Formed in 1978 in Boulder, Colorado, this traditional bluegrass band included Tim OBrien (16 March 1954, Wheeling, West Virginia, USA; mandolin, violin, vocals), Pete Wernick (b. 25 February 1946, New York City, New York, USA; banjo/vocals), Charles Sawtelle (b. 20 September 1946, Austin, Texas, USA, d. 20 March 1999; bass, guitar, vocals), and Mike Scap (bass, guitar, vocals) who was soon replaced by Nick Forster (b. 16 May 1955, Beirut, Lebanon; bass). The bands repertoire drew upon established bluegrass music but they increasingly composed their own songs. Lively and energetic and always musical, Hot Rize built a following among old and young generations and this, allied to their vital stage presence, ensured their popularity. Never above poking gentle fun at their peers, the music and themselves, they also evolved a separate entity, calling themselves Red Knuckles And The Trailblazers. With this group they played a similar repertoire but emphasized comedy, good-naturedly spoofing traditional bluegrass bands of the past. The Red Knuckles became a popular part of their live shows, usually in a segment within their concerts, and they also recorded in this guise. Throughout, though, the groups members maintained a high standard of musicianship.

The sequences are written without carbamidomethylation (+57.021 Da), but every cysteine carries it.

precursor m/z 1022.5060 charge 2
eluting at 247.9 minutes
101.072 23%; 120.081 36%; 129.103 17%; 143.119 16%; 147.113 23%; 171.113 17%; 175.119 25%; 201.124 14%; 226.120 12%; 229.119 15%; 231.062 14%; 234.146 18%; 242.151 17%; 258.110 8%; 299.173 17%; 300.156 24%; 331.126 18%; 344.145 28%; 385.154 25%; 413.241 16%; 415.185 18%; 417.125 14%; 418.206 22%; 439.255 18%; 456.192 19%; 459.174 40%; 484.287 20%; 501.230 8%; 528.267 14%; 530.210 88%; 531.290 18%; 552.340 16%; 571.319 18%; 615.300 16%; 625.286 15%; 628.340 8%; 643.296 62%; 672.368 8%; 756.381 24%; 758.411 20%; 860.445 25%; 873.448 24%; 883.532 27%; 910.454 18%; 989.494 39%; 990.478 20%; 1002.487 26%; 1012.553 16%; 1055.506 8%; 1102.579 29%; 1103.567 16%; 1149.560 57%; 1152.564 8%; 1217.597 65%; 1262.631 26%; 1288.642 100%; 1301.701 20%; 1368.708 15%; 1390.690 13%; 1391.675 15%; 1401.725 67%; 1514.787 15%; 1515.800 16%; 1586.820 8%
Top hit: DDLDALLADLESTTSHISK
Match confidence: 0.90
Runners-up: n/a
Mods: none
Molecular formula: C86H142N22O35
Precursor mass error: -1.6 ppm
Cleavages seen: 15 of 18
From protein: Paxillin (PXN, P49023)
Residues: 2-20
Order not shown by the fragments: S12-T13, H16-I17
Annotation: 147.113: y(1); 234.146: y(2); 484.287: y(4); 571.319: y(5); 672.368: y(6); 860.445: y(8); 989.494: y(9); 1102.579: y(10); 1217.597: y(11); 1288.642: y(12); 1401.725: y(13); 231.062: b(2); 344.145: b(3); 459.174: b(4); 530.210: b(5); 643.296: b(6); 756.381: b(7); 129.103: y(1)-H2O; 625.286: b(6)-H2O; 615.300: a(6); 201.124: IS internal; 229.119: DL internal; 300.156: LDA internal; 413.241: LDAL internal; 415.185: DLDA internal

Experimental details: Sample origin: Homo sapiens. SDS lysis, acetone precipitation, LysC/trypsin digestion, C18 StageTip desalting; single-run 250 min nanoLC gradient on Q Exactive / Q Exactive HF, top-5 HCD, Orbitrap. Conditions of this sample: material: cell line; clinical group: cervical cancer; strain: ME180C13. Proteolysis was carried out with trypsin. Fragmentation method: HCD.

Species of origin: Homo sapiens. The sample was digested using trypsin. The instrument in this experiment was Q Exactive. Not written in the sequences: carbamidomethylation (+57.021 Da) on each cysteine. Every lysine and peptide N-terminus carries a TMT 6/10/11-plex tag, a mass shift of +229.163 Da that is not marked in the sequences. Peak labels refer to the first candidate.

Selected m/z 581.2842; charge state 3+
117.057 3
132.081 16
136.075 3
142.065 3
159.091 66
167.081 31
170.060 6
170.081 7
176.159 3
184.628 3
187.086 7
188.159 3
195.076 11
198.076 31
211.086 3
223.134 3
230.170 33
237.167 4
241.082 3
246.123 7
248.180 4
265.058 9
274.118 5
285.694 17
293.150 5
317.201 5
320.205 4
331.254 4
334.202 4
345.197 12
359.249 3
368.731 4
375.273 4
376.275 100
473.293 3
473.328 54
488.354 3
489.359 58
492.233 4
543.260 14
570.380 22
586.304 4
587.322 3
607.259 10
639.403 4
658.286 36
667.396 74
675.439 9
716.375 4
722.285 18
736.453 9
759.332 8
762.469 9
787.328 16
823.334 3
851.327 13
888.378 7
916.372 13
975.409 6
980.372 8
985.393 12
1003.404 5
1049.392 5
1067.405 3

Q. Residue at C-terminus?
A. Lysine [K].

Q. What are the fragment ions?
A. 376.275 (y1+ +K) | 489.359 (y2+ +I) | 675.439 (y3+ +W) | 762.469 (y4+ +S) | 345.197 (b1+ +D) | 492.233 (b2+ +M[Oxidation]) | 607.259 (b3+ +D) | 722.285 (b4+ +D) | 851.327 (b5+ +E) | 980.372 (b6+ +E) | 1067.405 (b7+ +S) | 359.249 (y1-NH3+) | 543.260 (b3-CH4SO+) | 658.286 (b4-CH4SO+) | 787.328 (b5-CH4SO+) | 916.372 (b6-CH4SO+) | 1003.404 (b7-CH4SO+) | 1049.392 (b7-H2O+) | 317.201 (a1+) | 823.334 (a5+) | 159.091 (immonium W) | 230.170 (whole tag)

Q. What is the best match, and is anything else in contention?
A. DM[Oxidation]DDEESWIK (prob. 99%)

Among the many compositions played by the group are OBriens Walk The Way The Wind Blows (recorded by Kathy Mattea), Wernicks Just Like You, Sawtelles The Butchers Dog and Forsters Shadows In My Room. The group disbanded in 1992 and three of the members continued in the music business (Sawtelle died in 1999 from leukaemia). Forster worked in radio as a producer, Wernick, who had previously played with Country Cooking, began a successful solo career, as did OBrien. Occasionally, Hot Rize reunited and a 1996 concert session, released in 2002, demonstrated that the band had lost neither its enthusiasm nor its audience appeal. Bryan Sutton replaced Sawtelle at reunion gigs in the new millennium. The bands name refers to a product advertised on radio by Flatt And Scruggs back in the early 50s.
Source: The Encyclopedia of Popular Music by Colin Larkin. Licensed from Muze.